Pet obesity an expanding problem, say veterinarians, nutrition experts
Some veterinarians say Americans are feeding their pets to death without even knowing it.
Treats take the brunt of the blame, said North Carolina veterinarian Ernie Ward, author of a book released earlier this year called "Chow Hounds" and founder of the Assn. of Pet Obesity Prevention. He calls treats "kibble crack" and "calorie grenades."
"We confuse food with love. In the dog world, what they want most is interaction and affection. It's not a cry for food, it's a cry for attention," he said.
The most egregious offense may be the "guilt treat" -- those dropped by the handful when pets have to be left alone, said Marion Nestle, a nutritionist, New York University professor and author of the 2006 book for humans called "What to Eat." Her book with Cornell animal nutrition expert Malden C. Nesheim, "Feed Your Pet Right," is due in bookstores this month.
Experts agree people and pets are fighting the battle of the bulge for all the same reasons -- too many calories and carbohydrates and too little exercise.
The Assn. of Pet Obesity Prevention represents 400 clinics, or about 1,000 veterinarians. When polled last year, those vets said 45% of the dogs in their care and 57% of the cats were overweight or obese, defined as 30% above ideal weight.
The size of the country's cats and dogs hasn't gone unnoticed. About eight years ago, Guinness World Records eliminated its fattest cat and fattest dog categories because of the health hazards, spokesman Stuart Claxton said.
There are diet pet foods galore, gyms, personal trainers, masseuses, TV fitness shows, and now even a reality show -- Purina has just completed an online "Biggest Loser" for dogs.
The recently completed canine version, called "Project Pet Slim Down," was run by veterinarian Grace Long, director of veterinary technical marketing for Nestle Purina PetCare. Webisodes will be available online this summer.
One of the show's biggest successes was Courtney and her owner, Michael Shaun Corby of Los Angeles.
Courtney, an 8-year-old Shih Tzu, "was starting to seem weak and tired all the time. I hoped to get a healthier, happier dog. And besides, she didn't look as good in her fat clothes," Corby said.
"Courtney is like a teenager again. She is happy -- really happy -- and I didn't notice she wasn't happy until I saw her this new 'skinny self,'" he said.
Getting Courtney her svelte figure became a team project with friends, family and house guests. "It shocked me that she only needed half a cup of food a day. I had been giving her two cups each meal," he said. He posted signs all over the house telling others not to feed her. "Some friends had been known to give her chips and pizza," he said.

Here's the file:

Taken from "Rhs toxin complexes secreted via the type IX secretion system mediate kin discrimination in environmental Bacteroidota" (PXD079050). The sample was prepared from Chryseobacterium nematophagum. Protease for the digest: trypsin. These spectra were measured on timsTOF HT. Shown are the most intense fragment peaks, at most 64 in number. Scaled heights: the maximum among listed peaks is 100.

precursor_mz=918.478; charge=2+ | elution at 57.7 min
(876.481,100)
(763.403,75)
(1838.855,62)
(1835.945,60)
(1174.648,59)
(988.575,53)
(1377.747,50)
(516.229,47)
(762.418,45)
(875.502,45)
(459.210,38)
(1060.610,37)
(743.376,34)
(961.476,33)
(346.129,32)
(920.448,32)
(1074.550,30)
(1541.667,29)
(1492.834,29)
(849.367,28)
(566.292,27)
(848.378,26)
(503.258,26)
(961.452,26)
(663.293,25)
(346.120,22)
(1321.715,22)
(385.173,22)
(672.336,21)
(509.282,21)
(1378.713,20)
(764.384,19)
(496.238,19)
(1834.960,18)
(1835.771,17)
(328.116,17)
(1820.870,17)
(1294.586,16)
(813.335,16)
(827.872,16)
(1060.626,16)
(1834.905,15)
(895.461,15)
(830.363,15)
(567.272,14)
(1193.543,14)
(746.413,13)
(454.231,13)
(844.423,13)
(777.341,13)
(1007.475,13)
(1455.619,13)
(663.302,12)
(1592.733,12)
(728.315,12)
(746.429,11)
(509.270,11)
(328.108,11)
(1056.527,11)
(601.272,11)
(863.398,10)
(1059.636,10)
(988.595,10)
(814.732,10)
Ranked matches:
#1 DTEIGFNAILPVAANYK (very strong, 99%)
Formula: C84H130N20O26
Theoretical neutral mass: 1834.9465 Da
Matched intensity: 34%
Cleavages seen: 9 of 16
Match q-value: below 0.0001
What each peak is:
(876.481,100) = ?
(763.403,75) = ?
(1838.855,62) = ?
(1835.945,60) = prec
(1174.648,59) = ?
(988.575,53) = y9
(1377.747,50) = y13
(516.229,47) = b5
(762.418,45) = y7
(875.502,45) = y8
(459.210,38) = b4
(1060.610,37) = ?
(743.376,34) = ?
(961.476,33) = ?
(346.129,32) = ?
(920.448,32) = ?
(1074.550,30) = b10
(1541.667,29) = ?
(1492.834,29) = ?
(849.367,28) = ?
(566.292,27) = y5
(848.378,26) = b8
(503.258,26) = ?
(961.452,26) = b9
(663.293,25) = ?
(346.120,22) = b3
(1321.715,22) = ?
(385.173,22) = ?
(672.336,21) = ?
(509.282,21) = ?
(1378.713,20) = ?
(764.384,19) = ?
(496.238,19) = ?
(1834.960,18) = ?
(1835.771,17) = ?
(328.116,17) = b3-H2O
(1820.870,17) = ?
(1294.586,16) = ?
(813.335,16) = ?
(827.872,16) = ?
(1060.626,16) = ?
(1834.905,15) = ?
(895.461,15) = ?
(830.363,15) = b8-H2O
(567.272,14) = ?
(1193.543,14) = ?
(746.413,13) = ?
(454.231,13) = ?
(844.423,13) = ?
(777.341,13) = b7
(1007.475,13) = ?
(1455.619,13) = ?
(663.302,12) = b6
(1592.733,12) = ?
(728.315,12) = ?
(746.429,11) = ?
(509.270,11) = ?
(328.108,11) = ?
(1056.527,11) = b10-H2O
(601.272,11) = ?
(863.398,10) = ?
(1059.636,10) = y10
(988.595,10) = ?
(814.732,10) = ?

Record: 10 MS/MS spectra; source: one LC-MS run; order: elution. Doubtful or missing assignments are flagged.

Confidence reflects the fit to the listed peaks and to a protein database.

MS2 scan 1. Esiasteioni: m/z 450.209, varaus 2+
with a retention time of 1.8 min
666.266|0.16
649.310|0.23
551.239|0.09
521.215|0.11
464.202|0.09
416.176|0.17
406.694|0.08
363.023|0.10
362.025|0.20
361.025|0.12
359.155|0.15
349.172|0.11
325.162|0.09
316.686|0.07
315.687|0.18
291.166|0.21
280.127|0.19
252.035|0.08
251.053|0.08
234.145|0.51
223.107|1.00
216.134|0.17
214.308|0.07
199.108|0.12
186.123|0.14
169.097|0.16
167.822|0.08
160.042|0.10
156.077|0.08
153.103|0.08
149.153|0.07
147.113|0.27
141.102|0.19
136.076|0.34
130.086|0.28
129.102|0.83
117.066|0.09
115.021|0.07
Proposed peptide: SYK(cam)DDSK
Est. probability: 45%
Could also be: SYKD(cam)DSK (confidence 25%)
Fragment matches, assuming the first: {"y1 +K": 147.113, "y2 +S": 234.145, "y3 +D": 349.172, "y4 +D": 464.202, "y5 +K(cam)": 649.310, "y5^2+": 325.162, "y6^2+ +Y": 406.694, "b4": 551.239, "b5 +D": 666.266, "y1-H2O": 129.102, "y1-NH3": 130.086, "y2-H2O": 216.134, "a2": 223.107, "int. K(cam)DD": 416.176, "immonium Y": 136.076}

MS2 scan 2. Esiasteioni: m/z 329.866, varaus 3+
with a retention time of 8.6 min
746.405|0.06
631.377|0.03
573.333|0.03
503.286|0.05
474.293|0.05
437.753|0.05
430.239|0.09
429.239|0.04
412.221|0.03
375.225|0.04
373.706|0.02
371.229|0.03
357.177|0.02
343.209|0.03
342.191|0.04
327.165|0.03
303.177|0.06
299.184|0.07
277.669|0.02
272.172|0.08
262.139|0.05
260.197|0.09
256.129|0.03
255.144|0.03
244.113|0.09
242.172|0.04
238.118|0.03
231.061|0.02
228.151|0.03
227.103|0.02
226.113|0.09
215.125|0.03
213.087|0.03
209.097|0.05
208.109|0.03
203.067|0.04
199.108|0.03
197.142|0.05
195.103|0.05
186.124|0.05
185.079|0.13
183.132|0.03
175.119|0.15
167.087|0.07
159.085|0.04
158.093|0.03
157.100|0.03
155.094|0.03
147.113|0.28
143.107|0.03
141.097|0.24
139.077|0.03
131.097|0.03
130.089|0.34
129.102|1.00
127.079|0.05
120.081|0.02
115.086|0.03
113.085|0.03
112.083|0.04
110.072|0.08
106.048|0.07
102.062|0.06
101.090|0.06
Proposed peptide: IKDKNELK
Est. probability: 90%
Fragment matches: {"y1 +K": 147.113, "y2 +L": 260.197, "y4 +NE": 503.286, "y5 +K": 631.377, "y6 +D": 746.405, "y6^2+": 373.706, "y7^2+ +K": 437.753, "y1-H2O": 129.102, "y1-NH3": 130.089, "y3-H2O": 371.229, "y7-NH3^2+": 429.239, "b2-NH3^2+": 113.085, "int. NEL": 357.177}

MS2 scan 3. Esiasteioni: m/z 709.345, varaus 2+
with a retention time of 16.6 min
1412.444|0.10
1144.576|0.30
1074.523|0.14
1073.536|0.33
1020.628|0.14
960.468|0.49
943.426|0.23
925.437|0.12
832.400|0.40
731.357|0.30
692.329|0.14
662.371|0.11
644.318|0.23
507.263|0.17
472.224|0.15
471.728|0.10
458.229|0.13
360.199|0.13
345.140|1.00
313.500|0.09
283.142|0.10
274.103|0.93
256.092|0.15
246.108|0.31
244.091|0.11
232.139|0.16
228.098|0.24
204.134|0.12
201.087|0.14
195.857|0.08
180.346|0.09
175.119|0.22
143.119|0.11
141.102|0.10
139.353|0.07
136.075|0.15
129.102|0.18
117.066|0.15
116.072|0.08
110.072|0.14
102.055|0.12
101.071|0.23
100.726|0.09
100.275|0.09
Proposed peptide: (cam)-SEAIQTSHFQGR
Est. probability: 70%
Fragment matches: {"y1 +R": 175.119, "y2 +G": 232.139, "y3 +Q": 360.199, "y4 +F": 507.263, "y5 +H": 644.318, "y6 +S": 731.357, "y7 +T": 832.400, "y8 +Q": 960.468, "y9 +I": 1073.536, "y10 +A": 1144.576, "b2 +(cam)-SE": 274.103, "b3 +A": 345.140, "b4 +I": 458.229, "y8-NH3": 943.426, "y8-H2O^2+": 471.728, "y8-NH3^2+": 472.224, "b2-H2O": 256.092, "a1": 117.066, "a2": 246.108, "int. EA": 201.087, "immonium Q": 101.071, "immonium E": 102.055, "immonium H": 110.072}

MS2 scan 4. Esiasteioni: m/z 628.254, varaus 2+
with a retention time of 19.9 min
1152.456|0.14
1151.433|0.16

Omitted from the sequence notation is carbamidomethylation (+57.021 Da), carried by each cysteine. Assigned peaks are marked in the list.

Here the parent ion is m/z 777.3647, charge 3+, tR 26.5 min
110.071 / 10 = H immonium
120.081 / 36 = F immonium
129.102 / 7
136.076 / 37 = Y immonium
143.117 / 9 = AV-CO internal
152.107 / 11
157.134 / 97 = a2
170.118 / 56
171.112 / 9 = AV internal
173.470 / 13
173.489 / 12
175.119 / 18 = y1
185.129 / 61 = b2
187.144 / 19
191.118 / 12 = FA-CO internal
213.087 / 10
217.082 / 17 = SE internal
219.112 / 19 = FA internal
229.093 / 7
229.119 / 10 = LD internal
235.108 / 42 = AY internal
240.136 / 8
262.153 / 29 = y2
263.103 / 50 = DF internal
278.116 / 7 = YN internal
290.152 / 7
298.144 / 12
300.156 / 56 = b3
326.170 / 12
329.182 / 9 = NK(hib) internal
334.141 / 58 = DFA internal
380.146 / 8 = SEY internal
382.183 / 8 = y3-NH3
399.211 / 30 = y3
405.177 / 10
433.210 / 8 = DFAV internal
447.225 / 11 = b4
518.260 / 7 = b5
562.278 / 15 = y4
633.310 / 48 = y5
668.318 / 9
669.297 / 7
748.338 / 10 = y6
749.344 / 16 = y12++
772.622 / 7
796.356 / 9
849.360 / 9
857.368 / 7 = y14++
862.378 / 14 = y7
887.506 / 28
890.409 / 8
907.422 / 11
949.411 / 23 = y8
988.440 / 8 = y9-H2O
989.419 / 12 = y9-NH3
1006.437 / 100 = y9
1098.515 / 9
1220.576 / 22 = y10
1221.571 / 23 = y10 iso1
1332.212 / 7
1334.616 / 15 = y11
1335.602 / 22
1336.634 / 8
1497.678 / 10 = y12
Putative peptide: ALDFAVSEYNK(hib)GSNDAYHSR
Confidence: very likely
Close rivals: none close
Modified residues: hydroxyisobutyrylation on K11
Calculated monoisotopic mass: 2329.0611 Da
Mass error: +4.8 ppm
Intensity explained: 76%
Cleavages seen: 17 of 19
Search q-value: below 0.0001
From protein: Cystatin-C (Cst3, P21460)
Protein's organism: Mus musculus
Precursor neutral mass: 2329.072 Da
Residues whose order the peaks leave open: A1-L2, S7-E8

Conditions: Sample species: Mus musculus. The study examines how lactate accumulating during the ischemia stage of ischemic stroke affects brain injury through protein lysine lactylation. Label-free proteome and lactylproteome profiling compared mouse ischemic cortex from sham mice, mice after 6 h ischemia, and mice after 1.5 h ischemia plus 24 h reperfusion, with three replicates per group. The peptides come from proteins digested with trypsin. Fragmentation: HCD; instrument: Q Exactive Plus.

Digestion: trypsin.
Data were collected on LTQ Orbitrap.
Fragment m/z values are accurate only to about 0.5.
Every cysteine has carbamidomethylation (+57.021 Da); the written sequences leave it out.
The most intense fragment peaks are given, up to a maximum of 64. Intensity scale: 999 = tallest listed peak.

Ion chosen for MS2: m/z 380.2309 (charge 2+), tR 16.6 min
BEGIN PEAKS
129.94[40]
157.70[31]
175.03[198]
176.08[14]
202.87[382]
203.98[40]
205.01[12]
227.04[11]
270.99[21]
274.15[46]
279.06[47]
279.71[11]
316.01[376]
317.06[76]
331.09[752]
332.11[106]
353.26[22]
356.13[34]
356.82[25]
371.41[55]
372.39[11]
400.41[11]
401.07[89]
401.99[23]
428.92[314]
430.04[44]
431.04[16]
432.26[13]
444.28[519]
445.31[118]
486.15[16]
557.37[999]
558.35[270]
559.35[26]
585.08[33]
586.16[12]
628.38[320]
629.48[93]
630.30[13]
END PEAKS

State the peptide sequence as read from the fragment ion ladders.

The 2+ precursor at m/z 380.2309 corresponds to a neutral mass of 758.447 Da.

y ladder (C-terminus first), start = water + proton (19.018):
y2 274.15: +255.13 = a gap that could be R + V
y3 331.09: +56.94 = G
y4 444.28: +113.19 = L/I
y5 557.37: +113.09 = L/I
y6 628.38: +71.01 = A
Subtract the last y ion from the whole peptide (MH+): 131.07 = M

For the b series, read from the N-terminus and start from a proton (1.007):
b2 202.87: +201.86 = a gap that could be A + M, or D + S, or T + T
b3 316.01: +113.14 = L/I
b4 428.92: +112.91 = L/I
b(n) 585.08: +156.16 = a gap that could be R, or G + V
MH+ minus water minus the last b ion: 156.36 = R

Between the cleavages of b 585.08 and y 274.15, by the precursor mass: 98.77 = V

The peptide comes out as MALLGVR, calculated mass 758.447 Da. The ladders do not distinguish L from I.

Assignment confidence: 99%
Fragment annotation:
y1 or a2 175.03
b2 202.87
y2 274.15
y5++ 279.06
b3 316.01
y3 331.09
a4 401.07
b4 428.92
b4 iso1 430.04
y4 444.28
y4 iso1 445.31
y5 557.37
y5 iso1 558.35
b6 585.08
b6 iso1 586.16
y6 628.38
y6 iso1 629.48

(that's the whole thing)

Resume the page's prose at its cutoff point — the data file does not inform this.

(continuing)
Pet owners can overfeed their animals by as much as 25% a day, Ward said. "It seems so innocent. You overfeed and you don't even know it," he said.
As a result, "we're raising the first generation of dogs that likely won't live as long as their parents," Ward said. "A cat's sagging stomach is a deadly ball and chain and a dog's thick midsection is a hormone bomb factory waiting to explode."
There is no law requiring calorie counts on dog food, Ward said. Purina is one of those companies that do it voluntarily. Some labels, especially those on treats, require a calculator and a scale to understand, Nestle said.
As a last resort for dogs (no cats allowed), there is the fat farm.
At K9s Only in Los Angeles, you can rent your dog time on a treadmill or sign him up for swimming lessons. Twenty minutes in the pool can be like a three-mile hike and save stress on an overweight dog's knees, co-owner Kelly Dorafshar said.
It doesn't come cheap: At K9s Only, which also provides day care, training, massage and grooming, 30 minutes on the treadmill rents for $25.
Buffing up Fido or Fluffy will help the animal live longer so you have more time together, your vet bills will be lower and the dog will be healthier, happier and experience less pain from diseases like arthritis, the veterinarians said.
Slimming them down will also help you slim down, Ward said. "This works on both ends of the leash."
-- Sue Manning, Associated Press
Top photo: K9s Only employee Yvonne Garst helps Cosby, an Alaskan malamute, walk on a treadmill on May 7. Credit: Damian Dovarganes / Associated Press
Bottom photo: Garst helps Pancake, a Pekingese with back problems, to exercise his legs by swimming on May 7. Credit: Damian Dovarganes / Associated Press